Because food connects us all, Yahoo Life is serving up a heaping plateful of table talk with people who are passionate about what's on their menu in Deglazed, a series about food.
Ross Mathews is a self-proclaimed "soup-a-holic."
"What I love about soups is you really have to taste as you go and they're always different," the Drew Barrymore Show co-host tells Yahoo Life. "A lot of times in baking you have to measure precisely — I am incapable of doing that, it's all about 'taste and fix, taste and fix' until it's perfection for me and I think soups allow you to do that."
"Plus my mom always cooked soups and it makes me feel connected to her," he adds. "I am down with soup always."
The 42-year-old television personality also loves chili, calling it "soup-adjacent."
"I always make it for my friends: I call it 'chili with my homies,'" he says, "I make red chili, vegetarian chili, a white bean chicken chili that's amazing — I just think no matter how bad your day is, if you have a bowl of chili with a little dollop of sour cream and some fresh onions and chives, the day can't be that bad."
Mathews spoke with Yahoo Life as part of his partnership with WW (formerly known as Weight Watchers). He credits WW and its mobile app with being a "nutritionist in [his] pocket at all times."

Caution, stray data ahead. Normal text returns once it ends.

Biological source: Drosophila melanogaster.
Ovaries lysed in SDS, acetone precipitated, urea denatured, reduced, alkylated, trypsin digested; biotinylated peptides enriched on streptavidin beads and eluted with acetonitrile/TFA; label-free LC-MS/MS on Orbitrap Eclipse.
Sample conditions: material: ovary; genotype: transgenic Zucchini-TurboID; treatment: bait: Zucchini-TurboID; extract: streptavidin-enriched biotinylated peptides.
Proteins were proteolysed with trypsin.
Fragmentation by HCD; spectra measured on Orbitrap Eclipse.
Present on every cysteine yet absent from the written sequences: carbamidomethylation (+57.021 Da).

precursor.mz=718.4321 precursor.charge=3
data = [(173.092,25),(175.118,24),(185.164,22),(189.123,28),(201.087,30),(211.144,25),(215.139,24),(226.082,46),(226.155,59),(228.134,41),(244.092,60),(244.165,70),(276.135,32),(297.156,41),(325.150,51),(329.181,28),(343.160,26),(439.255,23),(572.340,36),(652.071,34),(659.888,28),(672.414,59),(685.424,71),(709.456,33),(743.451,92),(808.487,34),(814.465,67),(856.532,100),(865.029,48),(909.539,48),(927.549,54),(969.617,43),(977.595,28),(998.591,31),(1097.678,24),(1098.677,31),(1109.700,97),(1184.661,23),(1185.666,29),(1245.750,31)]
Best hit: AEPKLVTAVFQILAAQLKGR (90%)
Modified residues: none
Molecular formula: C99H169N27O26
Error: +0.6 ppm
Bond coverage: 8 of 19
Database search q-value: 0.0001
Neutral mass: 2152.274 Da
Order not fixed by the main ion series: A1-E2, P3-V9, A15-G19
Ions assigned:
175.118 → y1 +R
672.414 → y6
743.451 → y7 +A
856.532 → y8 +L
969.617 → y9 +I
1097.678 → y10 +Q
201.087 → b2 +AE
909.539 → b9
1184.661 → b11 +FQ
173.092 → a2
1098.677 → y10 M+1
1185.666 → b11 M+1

"After my mom passed away I realized I wanted to stick around here as long as humanly possible so I knew I had to figure it out," he says. "I started researching and decided I wanted to cook for myself and didn't want to give up any flavor."
Before using the WW program to develop a sustainable plan for eating healthy, Mathews says he tried plenty of fad diets. "Every single one of them was crazy," he says. "I would try these diets where I was like, 'I'm gonna eat apples and bran cereal.' That worked for a day or something. We did the boiled cabbage diet. We did the, 'only eat from like noon to four' diet. Everything was so weird and it never worked."
"I call myself a weight detective because in the past, whenever I lost it, I would always find it again," he admits. "It was because I didn't understand food. I grew up poor, so it wasn't how to eat, it was what to eat and when to eat and can we eat?"
Now, Mathews' life is all about balance. In May, he married educational administrator Wellinthon García in Puerto Vallarta, Mexico, where his newfound eating habits even found their way into the decadent menu.
"We had salad as the first course. We had sashimi as the second course," he says. "For entrees we had beef, fish, vegetarian — the fish was this beautiful white fish freshly-caught, over a bean and pancetta mixture. Beans are my secret ingredient for getting full — they're zero points on my plan at WW so they're a go-to for me."
The best thing Mathews ate while in Mexico for his nuptials? Soup, of course.
"My favorite thing I ate through the entire trip was at Casa Kimberly — they have this black bean and poblano soup that they pour into the bowl and one side is the black bean and one side is the poblano so it stays separate," he says. "It's black on one side and green on the other and it's so delicious — I get it any time I'm in Puerto Vallarta."
When he's home in Palm Springs, Calif., Mathews says his favorite meal looks a bit different. "I feel like Palm Springs is the happy hour capital of the world," he says. "Every hour is happy hour here. I'm not kidding you — every day I meet up with friends and we go somewhere for a quick cocktail and a little bite."